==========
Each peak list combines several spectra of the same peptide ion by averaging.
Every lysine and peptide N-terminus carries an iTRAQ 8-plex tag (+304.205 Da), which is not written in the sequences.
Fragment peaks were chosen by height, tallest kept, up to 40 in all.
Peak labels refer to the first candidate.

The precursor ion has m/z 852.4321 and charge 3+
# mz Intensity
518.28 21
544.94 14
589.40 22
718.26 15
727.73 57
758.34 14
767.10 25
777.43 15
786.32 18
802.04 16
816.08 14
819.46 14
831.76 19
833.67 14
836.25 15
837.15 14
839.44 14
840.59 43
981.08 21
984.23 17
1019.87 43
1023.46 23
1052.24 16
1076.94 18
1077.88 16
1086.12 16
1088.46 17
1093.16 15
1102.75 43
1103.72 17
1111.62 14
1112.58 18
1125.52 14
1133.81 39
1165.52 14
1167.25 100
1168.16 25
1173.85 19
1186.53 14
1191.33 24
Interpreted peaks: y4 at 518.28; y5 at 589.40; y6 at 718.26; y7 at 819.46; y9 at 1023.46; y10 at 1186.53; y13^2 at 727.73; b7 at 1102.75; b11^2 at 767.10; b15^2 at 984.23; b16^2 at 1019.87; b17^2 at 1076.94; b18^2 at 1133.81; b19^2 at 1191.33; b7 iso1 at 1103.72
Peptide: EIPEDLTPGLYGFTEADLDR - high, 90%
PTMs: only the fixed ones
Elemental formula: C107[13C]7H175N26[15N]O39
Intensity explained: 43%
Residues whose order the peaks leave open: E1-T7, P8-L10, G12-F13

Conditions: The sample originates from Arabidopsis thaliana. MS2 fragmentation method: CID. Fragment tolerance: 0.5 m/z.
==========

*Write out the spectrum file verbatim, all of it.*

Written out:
Each peak list combines several spectra of the same peptide ion by averaging.
Every lysine and peptide N-terminus carries an iTRAQ 8-plex tag (+304.205 Da), which is not written in the sequences.
Fragment peaks were chosen by height, tallest kept, up to 40 in all.
Peak labels refer to the first candidate.

The precursor ion has m/z 852.4321 and charge 3+
# mz Intensity
518.28 21
544.94 14
589.40 22
718.26 15
727.73 57
758.34 14
767.10 25
777.43 15
786.32 18
802.04 16
816.08 14
819.46 14
831.76 19
833.67 14
836.25 15
837.15 14
839.44 14
840.59 43
981.08 21
984.23 17
1019.87 43
1023.46 23
1052.24 16
1076.94 18
1077.88 16
1086.12 16
1088.46 17
1093.16 15
1102.75 43
1103.72 17
1111.62 14
1112.58 18
1125.52 14
1133.81 39
1165.52 14
1167.25 100
1168.16 25
1173.85 19
1186.53 14
1191.33 24
Interpreted peaks: y4 at 518.28; y5 at 589.40; y6 at 718.26; y7 at 819.46; y9 at 1023.46; y10 at 1186.53; y13^2 at 727.73; b7 at 1102.75; b11^2 at 767.10; b15^2 at 984.23; b16^2 at 1019.87; b17^2 at 1076.94; b18^2 at 1133.81; b19^2 at 1191.33; b7 iso1 at 1103.72
Peptide: EIPEDLTPGLYGFTEADLDR - high, 90%
PTMs: only the fixed ones
Elemental formula: C107[13C]7H175N26[15N]O39
Intensity explained: 43%
Residues whose order the peaks leave open: E1-T7, P8-L10, G12-F13

Conditions: The sample originates from Arabidopsis thaliana. MS2 fragmentation method: CID. Fragment tolerance: 0.5 m/z.